The Silk Road And The Silk Road

940 Words4 Pages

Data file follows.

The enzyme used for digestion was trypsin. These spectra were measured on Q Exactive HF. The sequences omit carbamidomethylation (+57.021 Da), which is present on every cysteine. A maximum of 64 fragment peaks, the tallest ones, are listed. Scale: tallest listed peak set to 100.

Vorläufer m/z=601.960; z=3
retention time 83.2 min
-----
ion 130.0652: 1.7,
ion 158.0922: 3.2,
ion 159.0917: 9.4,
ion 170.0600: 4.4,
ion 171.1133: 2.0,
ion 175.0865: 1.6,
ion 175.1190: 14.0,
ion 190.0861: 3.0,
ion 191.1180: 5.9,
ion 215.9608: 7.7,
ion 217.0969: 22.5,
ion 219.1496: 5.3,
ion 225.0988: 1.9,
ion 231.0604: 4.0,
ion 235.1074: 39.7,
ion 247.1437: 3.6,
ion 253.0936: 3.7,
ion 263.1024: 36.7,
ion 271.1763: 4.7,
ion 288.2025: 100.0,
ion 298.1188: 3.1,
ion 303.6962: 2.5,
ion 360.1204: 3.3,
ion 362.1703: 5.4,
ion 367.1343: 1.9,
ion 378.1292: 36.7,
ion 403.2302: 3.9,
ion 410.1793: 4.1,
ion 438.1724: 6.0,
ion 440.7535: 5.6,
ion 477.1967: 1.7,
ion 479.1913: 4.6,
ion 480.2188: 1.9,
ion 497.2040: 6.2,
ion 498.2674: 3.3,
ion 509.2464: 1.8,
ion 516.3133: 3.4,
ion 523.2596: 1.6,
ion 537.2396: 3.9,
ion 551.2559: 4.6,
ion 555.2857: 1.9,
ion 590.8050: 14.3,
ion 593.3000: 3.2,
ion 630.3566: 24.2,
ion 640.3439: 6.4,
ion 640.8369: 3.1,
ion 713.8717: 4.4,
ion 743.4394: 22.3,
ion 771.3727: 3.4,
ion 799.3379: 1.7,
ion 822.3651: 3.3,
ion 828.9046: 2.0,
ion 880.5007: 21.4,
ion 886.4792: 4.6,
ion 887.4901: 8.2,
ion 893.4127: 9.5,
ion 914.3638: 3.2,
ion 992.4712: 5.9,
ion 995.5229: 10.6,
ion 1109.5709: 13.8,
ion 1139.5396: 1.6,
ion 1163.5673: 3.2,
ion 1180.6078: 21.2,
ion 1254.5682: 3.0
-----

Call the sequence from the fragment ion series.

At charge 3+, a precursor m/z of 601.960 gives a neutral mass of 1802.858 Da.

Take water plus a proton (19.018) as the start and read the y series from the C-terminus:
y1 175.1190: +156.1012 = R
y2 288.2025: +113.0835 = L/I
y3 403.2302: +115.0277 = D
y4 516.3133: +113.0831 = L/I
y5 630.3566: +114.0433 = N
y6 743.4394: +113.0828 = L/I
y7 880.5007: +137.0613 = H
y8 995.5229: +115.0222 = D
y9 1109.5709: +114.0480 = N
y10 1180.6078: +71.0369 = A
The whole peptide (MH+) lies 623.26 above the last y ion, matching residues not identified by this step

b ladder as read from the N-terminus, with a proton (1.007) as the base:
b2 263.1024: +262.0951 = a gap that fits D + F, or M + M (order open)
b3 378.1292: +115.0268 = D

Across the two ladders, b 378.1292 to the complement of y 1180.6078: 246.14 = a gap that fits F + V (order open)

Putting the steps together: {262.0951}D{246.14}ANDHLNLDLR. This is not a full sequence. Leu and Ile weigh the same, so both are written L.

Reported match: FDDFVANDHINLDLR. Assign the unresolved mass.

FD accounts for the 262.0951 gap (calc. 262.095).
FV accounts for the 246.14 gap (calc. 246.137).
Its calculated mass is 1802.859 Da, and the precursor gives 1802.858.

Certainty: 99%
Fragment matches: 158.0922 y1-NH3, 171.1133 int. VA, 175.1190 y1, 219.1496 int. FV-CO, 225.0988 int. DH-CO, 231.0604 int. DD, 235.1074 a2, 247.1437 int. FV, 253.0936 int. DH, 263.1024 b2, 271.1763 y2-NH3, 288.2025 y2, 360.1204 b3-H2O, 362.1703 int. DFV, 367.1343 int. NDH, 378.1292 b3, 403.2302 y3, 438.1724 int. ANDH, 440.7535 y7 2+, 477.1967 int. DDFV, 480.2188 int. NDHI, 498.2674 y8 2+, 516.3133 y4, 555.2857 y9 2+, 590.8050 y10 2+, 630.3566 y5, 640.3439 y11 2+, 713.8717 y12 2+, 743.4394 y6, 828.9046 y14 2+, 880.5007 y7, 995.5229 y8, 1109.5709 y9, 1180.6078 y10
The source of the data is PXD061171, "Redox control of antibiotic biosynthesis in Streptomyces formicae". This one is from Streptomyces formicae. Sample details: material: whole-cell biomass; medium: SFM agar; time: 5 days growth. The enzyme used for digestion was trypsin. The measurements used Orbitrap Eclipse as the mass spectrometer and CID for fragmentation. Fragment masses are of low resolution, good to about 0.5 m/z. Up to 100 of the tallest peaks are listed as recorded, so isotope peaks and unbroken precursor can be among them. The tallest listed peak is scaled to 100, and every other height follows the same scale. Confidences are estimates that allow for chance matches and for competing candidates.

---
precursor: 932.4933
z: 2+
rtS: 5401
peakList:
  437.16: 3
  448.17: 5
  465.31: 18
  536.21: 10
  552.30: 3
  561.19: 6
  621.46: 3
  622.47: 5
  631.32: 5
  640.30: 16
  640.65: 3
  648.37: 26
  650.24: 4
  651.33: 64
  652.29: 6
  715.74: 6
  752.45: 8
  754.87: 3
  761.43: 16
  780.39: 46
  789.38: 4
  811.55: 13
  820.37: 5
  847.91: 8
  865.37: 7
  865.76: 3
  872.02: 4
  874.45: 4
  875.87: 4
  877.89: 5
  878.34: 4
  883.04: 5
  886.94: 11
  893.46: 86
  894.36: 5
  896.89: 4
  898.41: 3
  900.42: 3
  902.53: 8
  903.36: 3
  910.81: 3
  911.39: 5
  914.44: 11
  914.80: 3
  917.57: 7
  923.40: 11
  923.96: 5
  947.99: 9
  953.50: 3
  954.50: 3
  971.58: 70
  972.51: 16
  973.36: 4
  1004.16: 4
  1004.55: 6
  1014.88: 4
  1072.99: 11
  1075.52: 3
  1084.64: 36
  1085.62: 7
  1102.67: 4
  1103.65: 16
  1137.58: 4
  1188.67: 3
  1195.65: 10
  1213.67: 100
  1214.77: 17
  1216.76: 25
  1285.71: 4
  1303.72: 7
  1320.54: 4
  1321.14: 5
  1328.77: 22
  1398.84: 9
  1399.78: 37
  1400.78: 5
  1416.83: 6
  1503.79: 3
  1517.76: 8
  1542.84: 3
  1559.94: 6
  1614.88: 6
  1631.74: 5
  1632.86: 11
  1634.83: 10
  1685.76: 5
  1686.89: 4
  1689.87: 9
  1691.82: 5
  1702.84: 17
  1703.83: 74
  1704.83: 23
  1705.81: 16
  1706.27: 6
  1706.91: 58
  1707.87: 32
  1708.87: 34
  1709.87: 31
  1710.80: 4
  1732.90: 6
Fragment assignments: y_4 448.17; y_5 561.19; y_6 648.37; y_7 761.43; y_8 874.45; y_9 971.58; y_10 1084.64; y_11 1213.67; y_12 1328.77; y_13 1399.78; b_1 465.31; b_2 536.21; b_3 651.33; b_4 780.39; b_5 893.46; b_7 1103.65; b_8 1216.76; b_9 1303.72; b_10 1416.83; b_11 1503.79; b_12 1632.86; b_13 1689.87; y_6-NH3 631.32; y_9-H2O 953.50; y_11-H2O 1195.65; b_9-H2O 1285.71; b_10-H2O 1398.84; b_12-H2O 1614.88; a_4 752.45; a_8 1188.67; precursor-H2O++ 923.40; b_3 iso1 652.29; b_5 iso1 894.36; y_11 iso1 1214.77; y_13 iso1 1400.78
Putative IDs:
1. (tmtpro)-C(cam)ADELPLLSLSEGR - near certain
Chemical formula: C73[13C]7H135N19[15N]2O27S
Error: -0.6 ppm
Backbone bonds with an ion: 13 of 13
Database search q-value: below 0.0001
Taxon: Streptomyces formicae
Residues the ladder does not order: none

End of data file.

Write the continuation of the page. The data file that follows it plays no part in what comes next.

Throughout the development of human communication, no service proved more useful than that of the Silk Road. It was a network of trade, employing travelers to trek across the world to buy and sell goods along the eastern hemisphere. This constant web of bartering and trading led to societies becoming more intertwined and connected with one another, creating a large social and economic trades. Throughout 500 BCE - 1000 CE, the eastern hemisphere experienced a series of changes and continuities directly from the emergence of the Silk Road. The eastern hemisphere societies underwent heavy population increase due to trade, but the purpose of the Silk Road never changed. Some trade routes that comprised the entire network include overland trade from China to Rome and the Indian Ocean Sea Lanes that joined Asia, Africa,and the Mediterranean basin. The first change that occurred over this period of history, was a large population shift. This is because these trade routes allowed for an increase in money for societies, allowing them to grow and prosper, leading to more settlers. This is evident in the evolution of Rome. In the early days of Rome, it consisted of a medium size population and was just like any other civilization. As the silk roads came into effect, Rome began to flourish with an abundance of income. Around 500 BCE, China and Rome were acquaintances, trading goods like silk. With this growth in wealth, an expansion of the city began, featuring large statues,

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